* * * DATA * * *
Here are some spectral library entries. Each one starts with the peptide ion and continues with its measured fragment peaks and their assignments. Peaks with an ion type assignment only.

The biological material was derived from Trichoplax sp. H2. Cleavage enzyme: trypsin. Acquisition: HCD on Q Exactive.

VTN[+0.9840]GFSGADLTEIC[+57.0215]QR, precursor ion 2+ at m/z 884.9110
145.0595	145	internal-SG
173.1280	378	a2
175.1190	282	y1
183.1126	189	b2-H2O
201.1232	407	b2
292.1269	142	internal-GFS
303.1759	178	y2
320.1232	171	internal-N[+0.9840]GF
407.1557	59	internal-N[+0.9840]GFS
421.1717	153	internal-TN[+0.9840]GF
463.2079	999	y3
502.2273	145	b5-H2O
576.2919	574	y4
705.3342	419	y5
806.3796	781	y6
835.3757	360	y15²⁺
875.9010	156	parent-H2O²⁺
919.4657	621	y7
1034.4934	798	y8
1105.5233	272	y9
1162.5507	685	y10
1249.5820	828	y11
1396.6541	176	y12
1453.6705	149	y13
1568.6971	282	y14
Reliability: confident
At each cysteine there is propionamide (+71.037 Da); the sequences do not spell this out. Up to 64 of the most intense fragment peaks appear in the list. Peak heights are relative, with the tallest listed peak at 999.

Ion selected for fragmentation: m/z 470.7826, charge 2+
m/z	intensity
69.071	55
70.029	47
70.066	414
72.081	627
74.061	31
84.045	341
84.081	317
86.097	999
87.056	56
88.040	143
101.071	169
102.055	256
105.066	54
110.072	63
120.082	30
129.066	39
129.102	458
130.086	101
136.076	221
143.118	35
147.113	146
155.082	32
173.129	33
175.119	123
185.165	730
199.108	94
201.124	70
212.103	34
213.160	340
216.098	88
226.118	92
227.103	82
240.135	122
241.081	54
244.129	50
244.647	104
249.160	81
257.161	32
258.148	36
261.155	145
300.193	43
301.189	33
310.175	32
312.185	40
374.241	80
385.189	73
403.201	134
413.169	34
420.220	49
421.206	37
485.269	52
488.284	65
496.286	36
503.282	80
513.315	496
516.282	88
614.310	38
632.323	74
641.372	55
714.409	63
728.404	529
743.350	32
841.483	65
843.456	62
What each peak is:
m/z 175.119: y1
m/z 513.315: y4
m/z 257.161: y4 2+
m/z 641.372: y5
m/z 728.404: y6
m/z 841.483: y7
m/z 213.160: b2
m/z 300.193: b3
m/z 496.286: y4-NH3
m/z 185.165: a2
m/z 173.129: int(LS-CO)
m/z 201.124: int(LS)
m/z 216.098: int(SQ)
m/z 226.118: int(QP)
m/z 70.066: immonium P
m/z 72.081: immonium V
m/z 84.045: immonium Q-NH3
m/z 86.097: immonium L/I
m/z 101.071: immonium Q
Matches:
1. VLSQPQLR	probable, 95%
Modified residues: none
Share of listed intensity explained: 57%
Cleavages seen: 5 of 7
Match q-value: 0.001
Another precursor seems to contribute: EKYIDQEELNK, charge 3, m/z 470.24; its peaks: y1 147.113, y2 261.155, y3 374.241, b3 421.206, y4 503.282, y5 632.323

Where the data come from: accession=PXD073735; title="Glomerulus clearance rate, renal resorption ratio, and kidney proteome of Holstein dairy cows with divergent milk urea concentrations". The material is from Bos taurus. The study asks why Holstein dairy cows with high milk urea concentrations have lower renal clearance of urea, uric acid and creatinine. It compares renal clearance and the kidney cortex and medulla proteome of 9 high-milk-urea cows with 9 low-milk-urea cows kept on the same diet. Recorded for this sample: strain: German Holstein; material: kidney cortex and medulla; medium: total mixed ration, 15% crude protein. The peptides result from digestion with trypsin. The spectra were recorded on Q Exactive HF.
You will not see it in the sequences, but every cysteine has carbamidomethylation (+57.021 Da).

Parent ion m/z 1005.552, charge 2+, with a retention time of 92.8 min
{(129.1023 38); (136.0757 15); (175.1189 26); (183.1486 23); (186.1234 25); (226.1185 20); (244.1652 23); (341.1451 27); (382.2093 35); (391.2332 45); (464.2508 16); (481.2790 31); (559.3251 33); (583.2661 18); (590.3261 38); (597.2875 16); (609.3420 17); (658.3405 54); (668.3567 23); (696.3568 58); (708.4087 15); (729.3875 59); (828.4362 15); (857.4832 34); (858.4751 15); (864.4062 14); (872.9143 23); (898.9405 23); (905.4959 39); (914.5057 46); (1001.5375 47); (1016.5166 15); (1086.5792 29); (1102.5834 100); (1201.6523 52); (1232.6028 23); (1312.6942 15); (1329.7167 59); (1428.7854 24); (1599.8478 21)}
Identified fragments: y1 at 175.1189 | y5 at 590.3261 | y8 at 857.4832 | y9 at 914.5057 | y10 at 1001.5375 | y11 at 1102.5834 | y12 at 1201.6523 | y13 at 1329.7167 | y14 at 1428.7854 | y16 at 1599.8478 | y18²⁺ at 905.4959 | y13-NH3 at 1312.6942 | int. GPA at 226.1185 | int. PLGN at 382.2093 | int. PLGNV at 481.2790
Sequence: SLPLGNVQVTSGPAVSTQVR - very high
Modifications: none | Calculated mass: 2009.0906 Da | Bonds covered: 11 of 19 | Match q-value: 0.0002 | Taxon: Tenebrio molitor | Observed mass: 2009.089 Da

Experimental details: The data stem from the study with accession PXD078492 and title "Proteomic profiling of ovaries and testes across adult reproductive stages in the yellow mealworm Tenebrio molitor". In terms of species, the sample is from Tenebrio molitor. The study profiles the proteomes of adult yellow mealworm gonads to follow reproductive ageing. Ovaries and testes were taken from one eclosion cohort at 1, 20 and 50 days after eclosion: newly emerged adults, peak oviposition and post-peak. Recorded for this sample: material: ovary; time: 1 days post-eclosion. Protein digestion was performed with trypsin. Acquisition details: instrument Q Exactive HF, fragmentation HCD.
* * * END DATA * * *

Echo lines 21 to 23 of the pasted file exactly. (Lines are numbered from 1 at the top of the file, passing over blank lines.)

919.4657	621	y7
1034.4934	798	y8
1105.5233	272	y9